You know the Jonas Brothers: the award-winning band consisting of siblings Kevin Jonas, Joe Jonas, and Nick Jonas, who formed in 2005 and rose to fame starring in several Disney Channel movies and TV shows.
Well, you might be aware that throughout the 2000s, all eyes were on the brothers not just for their child stardom, but because of their purity rings.
In case you didn't know, Kevin, Joe, and Nick each wore purity rings for years as a promise to abstain from sex until they were married. As Kevin told the Huffington Post in 2008, “My ring represents a promise to myself and to God that I’ll stay pure until marriage.”
When the band came together in 2005, Kevin was 17, Joe was 15, and Nick was 12. New to the spotlight and gaining tons of attention as three of Disney’s newest faces, the brothers and their rings became an endless topic of public scrutiny and media conversation.
And along with the limelight came the running jokes. Aside from the ongoing jabs made at the rings by magazines and news outlets, the brothers were ridiculed in an episode of South Park in 2009 and referenced by rapper Jay-Z, who mocked them for still being virgins in his song “On to the Next One” that same year.
Well, although plenty of time has passed, the jokes about the infamous purity rings have once again been reignited — only this time by Joe’s wife, Sophie Turner, and in front of a mass audience.
In the new Netflix special titled Jonas Brothers Family Roast, Sophie — who married Joe in Las Vegas in 2019 after three years of dating — delivers a series of jokes poking fun at her husband and his brothers.
And Sophie certainly doesn't shy away from referencing the decadelong conversation around the rings — even joking that Joe in particular had, perhaps unnecessarily, worn his while hooking up with costars throughout his teenage years.
“Let’s talk about the purity rings,” she begins. “For those of you who don’t know, purity rings are worn to demonstrate that you’re abstaining from sex before marriage. And the Jonas Brothers, they all had them.”
“Like, I know this is a roast and you all think I should be going after them, but I think we need to set the record straight here,” she continues. “No, the rings weren’t a good idea. Yes, as a gesture they’re laughably, toe-curlingly lame. But remember — this was about more than a gesture. This was about faith, this was about principle, this was about taking a stand and setting an example.”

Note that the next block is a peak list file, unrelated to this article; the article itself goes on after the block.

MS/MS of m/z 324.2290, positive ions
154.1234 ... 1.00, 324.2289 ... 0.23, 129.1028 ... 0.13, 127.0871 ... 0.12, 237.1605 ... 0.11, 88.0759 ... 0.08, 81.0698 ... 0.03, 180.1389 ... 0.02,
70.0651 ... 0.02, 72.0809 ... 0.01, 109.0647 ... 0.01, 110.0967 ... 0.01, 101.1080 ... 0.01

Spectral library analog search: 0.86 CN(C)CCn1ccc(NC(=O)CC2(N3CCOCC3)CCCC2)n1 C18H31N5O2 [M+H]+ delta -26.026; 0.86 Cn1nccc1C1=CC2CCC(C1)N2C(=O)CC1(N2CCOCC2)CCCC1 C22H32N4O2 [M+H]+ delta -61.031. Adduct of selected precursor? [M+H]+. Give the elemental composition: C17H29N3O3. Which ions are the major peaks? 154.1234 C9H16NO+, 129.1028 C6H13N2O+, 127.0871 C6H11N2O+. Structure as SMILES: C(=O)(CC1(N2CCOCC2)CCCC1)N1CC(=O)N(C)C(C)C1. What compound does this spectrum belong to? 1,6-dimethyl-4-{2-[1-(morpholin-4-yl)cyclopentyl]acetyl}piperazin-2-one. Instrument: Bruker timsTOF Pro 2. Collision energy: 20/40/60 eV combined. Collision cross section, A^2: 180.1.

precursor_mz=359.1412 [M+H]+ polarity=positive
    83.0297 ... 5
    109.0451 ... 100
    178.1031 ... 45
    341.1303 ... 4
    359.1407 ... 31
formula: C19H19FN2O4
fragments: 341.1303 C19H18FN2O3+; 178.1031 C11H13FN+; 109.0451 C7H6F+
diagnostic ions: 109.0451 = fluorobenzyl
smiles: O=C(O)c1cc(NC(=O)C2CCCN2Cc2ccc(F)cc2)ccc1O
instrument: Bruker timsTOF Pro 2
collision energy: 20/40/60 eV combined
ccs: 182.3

“Look, Joe Jonas wasn’t just sticking his fingers in some dumb metal rings. He was sticking his fingers in costars, actresses, and even a supermodel or two,” she quips.
Making one final jab, Sophie likens her husband and his ring to “a modern-day Cinderella.” She jokes, “Joe tried to find a match for his purity rings a few times, but finally, the finger fit me. It was also like Cinderella because most of the girls he tried it with were under contract to Disney.”
Sophie’s jokes incited laughter from each of the brothers, the audience, and at-home viewers of the Netflix special — many of whom chimed in on Twitter about the jokes.
However, while Kevin, Nick, and Joe may have grown more comfortable with the jokes about their purity rings over the years, it wasn't always that way. In fact, they previously faced a ton of awkward questions around their sex lives due to the ongoing mockery.
In 2013, shortly after the band announced their split, Joe opened up about his and his brothers’ decision to wear the rings in view of their Christian upbringing.
Speaking to Vulture as their December cover star, Joe got incredibly candid about the inappropriate questions around sex and virginity that he and his brothers received for wearing the rings, all while they navigated newfound fame.
“The topic that dominated news coverage of us for a long time was the whole promise-ring thing,” he said. “We couldn’t escape it. It started when I was really young — I must have been 10 or 11.”
“There’s a program people do in some churches called True Love Waits, where you wait for marriage to have sex,” he explained. “Kevin and I decided to join — Nick tried it later. Fast-forward a few years, we’ve started playing music and we’re working with Disney and we have these rings.”